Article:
Laurie Lawrence is an Australian swimming legend, not for what he did in the water but for what he has done out of it.
When the Australian swimming team was at its peak, Laurie was one of its key coaches and his swimmers have won more than 10 Olympic Gold Medals and 23 World Records.
He is a member of the Sport Australia Hall of Fame and received an Australian Sports Medal in 2000.
He was also a member of the Wallabies, Australia’s national rugby union team, in 1964 although he didn’t play in any tests.
His passion for the sport began in the 1950s when his father manager the Tobruk Pool in Townsville, where some of the greats of Australian swimming completed a lot of their training pre-Olympics.
He was inspired by the likes of Dawn Fraser and Murray Rose… he still talks about the last night of a swimming carnival before the 1956 Olympics when 13 world records were broken.
Health reasons prevented him from being a great swimmer himself, but his love of the sport would take to all sorts of strange places. When he decided he was going to be a coach, he took himself on a study tour to the US where he spent time with the great Mark Spitz’s coach.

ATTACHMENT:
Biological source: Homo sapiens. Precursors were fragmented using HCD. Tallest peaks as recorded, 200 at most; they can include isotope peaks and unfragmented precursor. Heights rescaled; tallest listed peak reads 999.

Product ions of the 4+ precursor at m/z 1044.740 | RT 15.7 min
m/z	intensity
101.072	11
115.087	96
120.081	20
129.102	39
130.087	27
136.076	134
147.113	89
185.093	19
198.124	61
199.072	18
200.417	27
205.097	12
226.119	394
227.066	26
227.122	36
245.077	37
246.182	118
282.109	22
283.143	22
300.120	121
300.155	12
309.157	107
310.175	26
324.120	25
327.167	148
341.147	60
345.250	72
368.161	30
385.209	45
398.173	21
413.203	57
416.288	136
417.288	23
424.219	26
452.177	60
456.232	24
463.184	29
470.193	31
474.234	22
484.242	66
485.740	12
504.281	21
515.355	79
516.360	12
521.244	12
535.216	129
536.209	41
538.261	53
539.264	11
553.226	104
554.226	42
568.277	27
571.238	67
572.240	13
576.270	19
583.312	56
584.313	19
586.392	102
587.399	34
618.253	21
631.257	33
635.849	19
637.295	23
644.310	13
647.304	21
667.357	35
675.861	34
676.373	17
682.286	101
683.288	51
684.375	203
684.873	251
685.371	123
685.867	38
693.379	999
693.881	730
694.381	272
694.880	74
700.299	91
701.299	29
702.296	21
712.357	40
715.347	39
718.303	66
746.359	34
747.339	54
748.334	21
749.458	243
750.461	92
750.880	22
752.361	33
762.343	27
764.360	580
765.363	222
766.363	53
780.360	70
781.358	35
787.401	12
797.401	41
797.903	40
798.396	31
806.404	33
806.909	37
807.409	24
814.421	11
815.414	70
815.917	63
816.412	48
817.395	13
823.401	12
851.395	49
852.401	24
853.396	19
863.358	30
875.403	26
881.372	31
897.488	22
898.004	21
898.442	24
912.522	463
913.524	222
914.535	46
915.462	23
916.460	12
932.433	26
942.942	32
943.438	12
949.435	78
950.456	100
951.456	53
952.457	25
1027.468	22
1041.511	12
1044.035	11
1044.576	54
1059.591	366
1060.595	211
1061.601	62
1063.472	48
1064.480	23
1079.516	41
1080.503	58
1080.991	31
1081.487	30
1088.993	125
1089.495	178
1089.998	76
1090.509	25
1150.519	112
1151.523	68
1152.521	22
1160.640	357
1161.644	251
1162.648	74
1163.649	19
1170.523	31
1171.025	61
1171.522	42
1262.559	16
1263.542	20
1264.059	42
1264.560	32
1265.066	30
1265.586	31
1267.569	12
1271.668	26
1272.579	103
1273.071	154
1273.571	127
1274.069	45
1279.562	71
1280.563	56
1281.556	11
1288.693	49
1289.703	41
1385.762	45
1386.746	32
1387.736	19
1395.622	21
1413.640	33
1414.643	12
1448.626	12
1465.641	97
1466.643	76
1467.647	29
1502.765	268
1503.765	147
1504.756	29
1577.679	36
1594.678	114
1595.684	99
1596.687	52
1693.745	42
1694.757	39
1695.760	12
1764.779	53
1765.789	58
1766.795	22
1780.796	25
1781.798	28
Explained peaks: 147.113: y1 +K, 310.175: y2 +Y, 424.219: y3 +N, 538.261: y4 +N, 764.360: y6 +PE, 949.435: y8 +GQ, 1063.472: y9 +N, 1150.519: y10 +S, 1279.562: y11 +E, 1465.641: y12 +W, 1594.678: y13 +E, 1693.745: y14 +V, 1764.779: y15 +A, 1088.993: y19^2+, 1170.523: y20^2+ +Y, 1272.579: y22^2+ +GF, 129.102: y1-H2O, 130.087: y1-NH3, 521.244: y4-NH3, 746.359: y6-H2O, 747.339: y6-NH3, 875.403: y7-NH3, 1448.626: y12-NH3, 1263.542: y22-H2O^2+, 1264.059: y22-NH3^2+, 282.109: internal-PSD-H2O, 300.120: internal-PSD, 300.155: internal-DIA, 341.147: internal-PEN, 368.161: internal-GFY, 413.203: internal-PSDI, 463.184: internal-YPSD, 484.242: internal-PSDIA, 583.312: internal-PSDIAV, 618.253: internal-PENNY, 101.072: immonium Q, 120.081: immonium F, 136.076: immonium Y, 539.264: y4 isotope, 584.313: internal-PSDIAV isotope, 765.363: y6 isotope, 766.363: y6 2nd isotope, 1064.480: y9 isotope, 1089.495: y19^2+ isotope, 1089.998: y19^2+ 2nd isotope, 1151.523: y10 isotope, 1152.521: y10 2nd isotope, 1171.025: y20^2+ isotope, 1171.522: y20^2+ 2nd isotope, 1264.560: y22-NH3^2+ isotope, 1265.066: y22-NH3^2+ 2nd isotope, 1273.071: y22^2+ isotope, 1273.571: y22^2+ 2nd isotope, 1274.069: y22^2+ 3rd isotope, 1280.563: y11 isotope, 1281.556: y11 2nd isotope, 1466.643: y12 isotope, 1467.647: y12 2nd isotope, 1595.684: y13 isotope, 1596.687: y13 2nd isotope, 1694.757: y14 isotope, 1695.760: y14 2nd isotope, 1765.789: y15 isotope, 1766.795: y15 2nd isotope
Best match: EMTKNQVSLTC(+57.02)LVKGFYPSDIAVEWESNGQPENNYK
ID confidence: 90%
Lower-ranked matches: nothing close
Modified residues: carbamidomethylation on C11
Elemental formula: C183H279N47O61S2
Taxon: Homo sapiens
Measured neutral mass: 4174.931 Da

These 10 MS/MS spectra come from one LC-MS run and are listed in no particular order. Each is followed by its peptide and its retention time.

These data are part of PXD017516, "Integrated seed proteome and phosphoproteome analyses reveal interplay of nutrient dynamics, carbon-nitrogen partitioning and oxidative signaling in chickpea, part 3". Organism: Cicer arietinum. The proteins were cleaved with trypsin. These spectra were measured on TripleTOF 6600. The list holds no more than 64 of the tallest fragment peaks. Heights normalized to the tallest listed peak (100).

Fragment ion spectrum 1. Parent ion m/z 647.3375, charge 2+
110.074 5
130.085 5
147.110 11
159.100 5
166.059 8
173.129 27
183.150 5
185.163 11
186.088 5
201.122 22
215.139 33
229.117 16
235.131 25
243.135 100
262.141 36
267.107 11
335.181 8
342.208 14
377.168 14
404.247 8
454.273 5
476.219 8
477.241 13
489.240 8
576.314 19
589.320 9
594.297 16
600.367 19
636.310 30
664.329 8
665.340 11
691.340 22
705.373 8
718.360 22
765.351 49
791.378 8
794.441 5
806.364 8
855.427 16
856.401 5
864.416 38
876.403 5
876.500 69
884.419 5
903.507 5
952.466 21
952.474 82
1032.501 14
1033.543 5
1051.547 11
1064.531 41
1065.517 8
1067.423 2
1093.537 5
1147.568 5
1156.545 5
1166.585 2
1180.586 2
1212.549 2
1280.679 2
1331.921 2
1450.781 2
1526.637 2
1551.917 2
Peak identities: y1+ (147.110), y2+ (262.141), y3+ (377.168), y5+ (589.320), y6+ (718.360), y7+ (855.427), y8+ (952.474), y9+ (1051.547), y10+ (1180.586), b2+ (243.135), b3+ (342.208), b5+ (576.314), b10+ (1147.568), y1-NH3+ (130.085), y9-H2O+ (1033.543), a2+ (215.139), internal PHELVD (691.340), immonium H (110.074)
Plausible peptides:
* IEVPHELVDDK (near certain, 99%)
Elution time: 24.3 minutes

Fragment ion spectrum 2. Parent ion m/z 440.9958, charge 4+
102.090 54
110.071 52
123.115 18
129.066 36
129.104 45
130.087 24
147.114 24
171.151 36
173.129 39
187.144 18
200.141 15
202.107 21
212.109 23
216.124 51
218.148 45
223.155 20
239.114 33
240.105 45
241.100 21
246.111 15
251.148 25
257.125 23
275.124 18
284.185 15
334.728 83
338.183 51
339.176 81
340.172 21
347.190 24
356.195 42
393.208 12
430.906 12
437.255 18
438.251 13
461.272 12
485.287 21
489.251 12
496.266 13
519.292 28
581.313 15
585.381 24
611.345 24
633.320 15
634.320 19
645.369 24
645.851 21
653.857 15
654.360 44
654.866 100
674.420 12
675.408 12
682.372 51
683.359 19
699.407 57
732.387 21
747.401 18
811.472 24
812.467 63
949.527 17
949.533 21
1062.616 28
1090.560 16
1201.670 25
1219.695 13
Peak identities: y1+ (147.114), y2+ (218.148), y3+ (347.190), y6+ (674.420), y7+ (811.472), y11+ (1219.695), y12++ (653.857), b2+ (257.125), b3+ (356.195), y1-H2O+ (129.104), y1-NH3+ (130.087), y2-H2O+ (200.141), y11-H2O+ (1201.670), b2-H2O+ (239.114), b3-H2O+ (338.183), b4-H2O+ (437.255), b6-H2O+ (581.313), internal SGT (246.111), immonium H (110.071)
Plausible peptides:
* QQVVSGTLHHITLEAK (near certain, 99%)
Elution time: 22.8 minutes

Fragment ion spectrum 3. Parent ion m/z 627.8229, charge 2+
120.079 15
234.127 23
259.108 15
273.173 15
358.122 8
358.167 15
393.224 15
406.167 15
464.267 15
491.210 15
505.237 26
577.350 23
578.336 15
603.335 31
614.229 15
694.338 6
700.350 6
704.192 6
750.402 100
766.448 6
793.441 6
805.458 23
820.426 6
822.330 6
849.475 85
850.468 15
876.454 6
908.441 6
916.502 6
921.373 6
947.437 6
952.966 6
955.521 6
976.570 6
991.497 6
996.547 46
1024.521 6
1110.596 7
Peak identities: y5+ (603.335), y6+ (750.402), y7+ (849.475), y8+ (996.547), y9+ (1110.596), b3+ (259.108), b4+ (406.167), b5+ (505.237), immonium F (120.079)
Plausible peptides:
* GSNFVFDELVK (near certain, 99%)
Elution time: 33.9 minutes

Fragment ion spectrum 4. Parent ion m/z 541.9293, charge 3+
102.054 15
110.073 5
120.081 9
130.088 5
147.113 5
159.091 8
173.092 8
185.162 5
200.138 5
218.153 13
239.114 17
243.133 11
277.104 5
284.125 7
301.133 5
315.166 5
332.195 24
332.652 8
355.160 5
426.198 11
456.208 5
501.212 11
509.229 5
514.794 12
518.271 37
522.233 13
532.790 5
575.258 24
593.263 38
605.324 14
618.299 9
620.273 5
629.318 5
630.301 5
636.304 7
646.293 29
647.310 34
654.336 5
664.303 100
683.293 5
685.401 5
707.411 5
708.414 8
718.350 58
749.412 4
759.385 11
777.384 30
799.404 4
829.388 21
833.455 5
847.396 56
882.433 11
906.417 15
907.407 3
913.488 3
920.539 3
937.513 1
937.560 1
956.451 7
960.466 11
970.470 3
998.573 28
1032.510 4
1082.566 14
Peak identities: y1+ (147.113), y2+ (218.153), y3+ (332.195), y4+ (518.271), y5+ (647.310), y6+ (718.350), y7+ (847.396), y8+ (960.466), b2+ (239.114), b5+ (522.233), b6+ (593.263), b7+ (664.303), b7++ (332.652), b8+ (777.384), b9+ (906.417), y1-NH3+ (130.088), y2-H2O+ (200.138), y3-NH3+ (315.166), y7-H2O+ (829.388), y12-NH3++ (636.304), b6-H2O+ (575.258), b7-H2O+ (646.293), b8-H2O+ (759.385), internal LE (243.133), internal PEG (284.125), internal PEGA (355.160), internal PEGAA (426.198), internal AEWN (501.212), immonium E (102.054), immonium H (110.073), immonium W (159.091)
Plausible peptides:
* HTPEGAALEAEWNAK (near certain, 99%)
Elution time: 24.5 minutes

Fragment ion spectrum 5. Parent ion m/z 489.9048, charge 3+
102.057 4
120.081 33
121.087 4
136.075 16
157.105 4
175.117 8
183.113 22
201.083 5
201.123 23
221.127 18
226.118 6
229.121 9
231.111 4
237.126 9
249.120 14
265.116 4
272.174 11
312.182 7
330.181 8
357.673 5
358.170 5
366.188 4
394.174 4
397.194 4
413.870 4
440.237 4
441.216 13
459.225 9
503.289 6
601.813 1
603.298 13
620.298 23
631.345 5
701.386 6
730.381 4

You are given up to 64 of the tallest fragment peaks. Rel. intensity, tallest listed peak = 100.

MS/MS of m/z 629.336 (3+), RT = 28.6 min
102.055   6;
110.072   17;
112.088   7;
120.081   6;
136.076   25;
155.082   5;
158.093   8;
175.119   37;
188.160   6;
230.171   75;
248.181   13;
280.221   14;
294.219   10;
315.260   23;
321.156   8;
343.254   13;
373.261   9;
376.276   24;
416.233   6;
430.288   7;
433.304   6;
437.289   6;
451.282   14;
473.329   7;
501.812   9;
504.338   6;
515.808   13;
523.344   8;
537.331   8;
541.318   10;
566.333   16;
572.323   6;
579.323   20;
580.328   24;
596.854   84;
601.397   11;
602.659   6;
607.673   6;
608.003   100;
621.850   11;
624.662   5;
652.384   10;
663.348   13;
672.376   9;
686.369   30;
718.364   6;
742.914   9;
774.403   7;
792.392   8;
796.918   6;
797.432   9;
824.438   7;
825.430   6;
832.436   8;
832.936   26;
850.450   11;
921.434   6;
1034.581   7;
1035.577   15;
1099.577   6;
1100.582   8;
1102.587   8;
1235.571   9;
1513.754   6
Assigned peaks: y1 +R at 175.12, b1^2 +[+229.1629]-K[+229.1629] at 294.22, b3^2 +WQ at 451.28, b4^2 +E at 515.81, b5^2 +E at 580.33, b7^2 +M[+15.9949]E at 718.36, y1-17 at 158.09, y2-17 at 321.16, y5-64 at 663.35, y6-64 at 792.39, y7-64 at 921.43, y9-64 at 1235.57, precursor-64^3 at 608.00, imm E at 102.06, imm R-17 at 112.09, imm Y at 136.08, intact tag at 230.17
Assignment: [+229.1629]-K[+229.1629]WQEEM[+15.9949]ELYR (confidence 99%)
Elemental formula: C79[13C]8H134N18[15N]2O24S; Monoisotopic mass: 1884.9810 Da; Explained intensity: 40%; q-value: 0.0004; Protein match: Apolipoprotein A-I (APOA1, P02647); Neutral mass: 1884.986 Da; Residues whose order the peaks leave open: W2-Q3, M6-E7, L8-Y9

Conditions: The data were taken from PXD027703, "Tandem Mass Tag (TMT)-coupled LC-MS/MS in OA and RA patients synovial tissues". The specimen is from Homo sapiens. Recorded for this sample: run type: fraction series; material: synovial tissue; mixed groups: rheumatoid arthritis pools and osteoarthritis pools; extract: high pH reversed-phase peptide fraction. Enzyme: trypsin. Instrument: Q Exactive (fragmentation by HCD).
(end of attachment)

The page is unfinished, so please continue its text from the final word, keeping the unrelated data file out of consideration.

His first charge was Stephen Holland in 1972 who won a World Championship and set a world record in the first year of their partnership.
His direct coaching of swimmers went cover Olympic Games all the way up to 1992, and from there he took on a mentoring role with the brief to ‘unite, inspire, motivate and relax the entire team’ for four Olympics up to and including Beijing in 2008
Outside of competition he runs his own swim school with his family, and in 1988 launched the Kids Alive Drowning Prevention Campaign to combat the problem of accidental death by drowning in the under-five age group.
This program has both government and community support and runs nationally. As part of this program he has researched, documented and developed a program which is now internationally recognised.